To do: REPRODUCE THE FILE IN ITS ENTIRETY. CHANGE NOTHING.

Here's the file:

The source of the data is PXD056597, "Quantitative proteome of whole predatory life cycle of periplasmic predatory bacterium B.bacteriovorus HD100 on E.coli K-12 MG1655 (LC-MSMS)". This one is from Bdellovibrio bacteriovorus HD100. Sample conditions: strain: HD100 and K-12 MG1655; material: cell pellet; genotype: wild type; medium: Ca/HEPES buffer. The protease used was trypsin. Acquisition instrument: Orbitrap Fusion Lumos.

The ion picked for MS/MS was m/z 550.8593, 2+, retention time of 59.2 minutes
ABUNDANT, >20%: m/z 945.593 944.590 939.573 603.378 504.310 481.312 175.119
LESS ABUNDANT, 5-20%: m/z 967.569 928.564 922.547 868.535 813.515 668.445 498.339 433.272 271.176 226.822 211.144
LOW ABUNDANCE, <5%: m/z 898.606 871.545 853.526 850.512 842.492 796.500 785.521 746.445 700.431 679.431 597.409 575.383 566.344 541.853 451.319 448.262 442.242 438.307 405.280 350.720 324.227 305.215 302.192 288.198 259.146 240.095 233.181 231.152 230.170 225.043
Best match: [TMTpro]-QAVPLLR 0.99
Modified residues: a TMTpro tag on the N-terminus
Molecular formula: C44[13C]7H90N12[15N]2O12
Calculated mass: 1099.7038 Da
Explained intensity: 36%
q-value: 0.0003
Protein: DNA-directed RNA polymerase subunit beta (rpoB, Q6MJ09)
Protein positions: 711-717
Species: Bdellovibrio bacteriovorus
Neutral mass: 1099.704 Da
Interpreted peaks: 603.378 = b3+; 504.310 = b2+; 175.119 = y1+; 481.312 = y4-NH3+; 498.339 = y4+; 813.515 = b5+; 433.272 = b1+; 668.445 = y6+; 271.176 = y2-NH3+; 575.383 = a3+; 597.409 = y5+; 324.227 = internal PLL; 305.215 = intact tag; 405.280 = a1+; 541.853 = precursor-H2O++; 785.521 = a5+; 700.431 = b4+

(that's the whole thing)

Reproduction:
The source of the data is PXD056597, "Quantitative proteome of whole predatory life cycle of periplasmic predatory bacterium B.bacteriovorus HD100 on E.coli K-12 MG1655 (LC-MSMS)". This one is from Bdellovibrio bacteriovorus HD100. Sample conditions: strain: HD100 and K-12 MG1655; material: cell pellet; genotype: wild type; medium: Ca/HEPES buffer. The protease used was trypsin. Acquisition instrument: Orbitrap Fusion Lumos.

The ion picked for MS/MS was m/z 550.8593, 2+, retention time of 59.2 minutes
ABUNDANT, >20%: m/z 945.593 944.590 939.573 603.378 504.310 481.312 175.119
LESS ABUNDANT, 5-20%: m/z 967.569 928.564 922.547 868.535 813.515 668.445 498.339 433.272 271.176 226.822 211.144
LOW ABUNDANCE, <5%: m/z 898.606 871.545 853.526 850.512 842.492 796.500 785.521 746.445 700.431 679.431 597.409 575.383 566.344 541.853 451.319 448.262 442.242 438.307 405.280 350.720 324.227 305.215 302.192 288.198 259.146 240.095 233.181 231.152 230.170 225.043
Best match: [TMTpro]-QAVPLLR 0.99
Modified residues: a TMTpro tag on the N-terminus
Molecular formula: C44[13C]7H90N12[15N]2O12
Calculated mass: 1099.7038 Da
Explained intensity: 36%
q-value: 0.0003
Protein: DNA-directed RNA polymerase subunit beta (rpoB, Q6MJ09)
Protein positions: 711-717
Species: Bdellovibrio bacteriovorus
Neutral mass: 1099.704 Da
Interpreted peaks: 603.378 = b3+; 504.310 = b2+; 175.119 = y1+; 481.312 = y4-NH3+; 498.339 = y4+; 813.515 = b5+; 433.272 = b1+; 668.445 = y6+; 271.176 = y2-NH3+; 575.383 = a3+; 597.409 = y5+; 324.227 = internal PLL; 305.215 = intact tag; 405.280 = a1+; 541.853 = precursor-H2O++; 785.521 = a5+; 700.431 = b4+